"We Are Grandview" is a story. It is a collective voice that defines who Grandview is as a community. It puts a face on the people who live, work, and have fun in Grandview. It is redefining what makes Grandview unique, and creating a positive buzz surrounding the community.

“If you come to Grandview, our hope is that you have gotten a good glimpse into who we are by the time you leave,” said Clarke. “That’s what this is all about.”

The We Are Grandview social media campaign was recognized as a gold winner on Tuesday night at the AMPS Awards Ceremony, held at Boulevard Brewery in Kansas City.

Thursday, June 14, 2018

Young entrepreneur creates her own future path

by Mary Wilson


With graduation now behind them, members of the class of 2018 are likely preparing to head off to college. Things like dorm room bedspreads, microwavable meals and PC versus Apple have taken priority as they set out to begin adulthood. However, one young graduate has her sights on things a little out of the ordinary for someone her age.

Kansas City native Arielle Nash, who spent the last four years at an elite private school, is ditching status quo and paving her way straight into entrepreneurship rather than heading off to a university for the next two, four or more years.

“My mom went to law school, and she has massive amounts of student loans that she is still paying,” said Nash. “I’ve always been sort of an outlier. Growing up the way I did, being exposed to different things, I always had this entrepreneurial spirit thanks to my dad. I’ve always wanted to do my own thing, be my own boss.”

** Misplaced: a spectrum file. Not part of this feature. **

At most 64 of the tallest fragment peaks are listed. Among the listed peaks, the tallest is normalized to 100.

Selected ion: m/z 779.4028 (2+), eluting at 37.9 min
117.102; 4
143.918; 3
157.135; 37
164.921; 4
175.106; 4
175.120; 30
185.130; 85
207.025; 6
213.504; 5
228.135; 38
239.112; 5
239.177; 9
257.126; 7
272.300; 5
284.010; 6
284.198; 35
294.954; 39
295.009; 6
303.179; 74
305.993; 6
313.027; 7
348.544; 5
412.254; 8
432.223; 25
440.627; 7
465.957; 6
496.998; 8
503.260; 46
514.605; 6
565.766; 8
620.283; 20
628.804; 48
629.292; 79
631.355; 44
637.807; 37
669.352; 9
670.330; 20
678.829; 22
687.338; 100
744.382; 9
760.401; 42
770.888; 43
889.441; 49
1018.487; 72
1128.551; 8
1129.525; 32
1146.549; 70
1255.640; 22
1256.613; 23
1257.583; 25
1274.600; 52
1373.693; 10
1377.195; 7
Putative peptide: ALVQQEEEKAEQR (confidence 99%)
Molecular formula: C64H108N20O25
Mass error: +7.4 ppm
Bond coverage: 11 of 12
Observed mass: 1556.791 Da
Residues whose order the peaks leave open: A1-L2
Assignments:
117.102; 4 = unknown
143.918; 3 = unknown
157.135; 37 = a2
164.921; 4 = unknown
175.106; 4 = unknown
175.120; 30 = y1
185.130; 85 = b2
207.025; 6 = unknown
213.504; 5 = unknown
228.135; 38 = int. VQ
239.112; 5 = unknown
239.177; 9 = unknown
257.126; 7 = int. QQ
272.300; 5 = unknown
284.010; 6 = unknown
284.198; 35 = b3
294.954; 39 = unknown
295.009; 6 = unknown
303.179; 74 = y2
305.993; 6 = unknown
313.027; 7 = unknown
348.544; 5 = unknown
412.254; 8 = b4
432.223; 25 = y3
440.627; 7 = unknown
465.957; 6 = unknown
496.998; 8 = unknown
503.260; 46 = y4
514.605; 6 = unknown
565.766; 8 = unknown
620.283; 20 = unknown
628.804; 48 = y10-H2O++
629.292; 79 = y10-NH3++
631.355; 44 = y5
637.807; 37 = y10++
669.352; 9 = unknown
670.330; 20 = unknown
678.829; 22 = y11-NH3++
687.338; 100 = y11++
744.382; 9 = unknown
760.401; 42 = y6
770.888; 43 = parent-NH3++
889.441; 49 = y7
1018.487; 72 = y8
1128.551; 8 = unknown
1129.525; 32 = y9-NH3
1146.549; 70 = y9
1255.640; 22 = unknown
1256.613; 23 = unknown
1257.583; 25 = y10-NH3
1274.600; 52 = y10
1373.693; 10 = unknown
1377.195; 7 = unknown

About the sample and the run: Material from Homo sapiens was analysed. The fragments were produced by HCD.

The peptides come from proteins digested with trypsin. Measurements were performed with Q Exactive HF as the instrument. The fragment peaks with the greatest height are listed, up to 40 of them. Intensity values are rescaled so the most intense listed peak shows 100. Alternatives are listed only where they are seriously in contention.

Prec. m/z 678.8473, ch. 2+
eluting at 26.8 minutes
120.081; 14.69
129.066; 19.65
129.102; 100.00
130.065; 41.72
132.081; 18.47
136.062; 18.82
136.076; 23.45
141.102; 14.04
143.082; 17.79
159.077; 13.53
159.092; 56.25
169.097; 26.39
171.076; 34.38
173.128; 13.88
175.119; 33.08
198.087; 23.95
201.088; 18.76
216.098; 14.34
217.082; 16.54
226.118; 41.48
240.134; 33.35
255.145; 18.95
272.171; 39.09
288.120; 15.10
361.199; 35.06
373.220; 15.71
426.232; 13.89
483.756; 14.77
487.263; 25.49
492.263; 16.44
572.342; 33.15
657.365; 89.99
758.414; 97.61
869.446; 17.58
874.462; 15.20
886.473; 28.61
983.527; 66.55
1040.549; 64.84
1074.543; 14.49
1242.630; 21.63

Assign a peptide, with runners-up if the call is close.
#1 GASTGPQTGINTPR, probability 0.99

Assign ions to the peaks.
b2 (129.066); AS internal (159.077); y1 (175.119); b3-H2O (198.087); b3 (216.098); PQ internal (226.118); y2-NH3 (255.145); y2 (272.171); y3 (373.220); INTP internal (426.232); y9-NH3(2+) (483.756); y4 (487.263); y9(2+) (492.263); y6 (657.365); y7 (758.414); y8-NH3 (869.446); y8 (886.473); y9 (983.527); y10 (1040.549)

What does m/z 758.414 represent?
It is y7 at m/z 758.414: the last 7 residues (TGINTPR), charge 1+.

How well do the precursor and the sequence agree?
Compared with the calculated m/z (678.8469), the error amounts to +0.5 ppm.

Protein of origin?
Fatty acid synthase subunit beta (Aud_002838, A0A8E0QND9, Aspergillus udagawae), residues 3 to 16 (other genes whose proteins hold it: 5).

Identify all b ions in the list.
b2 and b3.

Nash’s father, former Kansas City Councilman-turned real estate developer and economic development consultant Troy Nash, has been  a major influence in his daughter’s life and ambition, exposing her to city government and the world of corporations at a young age.

She has heard a lot of skepticism about her decision to forgo college, but she is determined to be taken seriously in the corporate world. One of the factors in Nash’s decision was the debt associated with a traditional four-year degree.

“I went to Pembroke Hill, and it is assumed that everybody goes to college right after graduation,” said Nash. “It’s a well-established feeder school for the Ivy Leagues. But, doing my research and knowing the things that my parents went through, I found there is nearly $1 trillion of student debt in my generation. I would be a part of that, and I didn’t want to start out my life at a financial disadvantage. I didn’t want the stress of making such a big financial decision when I’m so young.”

“You don’t know what you want to do when you’re 16, 17, 18 years old, that’s why people change their majors all the time,” said Nash. “I don’t want to spend money, time, effort and energy on something that may change.”

Spending her childhood seeing women in power has inspired Nash from the beginning. Women like former Kansas City Mayor Kay Barnes, Ellen Darling, who runs the company her dad works for, and Janice Howroyd, the first African-American woman with a $1 billion business, have impacted and motivated Nash to pursue her dreams.

“I spent some time with Janice a few weeks ago in Detroit,” said Nash. “Being around her and seeing her entrepreneurial spirit, I thought, ‘why can’t I do something like this?’ I can do this too. These are ordinary women who have led extraordinary lives through their work ethic and dedication.”

Her company, Arielle Marie Nash Enterprises, serves as a consultant to corporations, nonprofits and other organizations to reach the millennial population. She works with companies to help employers attract and retain workforce, and then helping with branding, marketing and selling their goods to the younger generation.

“I am a millennial, and I know what millennials want,” said Nash. “What I’ve found is that others who are doing consulting with businesses are not millennials themselves, which is pretty funny to me. So I saw there was a gap, along with the generational gap in the workforce, and I can help people in management positions talk to and relate to the millennial population.”

Through the influence of her father, Nash is also interested in real estate development. Most recently, however, she published a book, Mixed Signals: Lessons Learned Outside the Classroom, which focuses on things teenage girls struggle with like social pressures and self-esteem issues.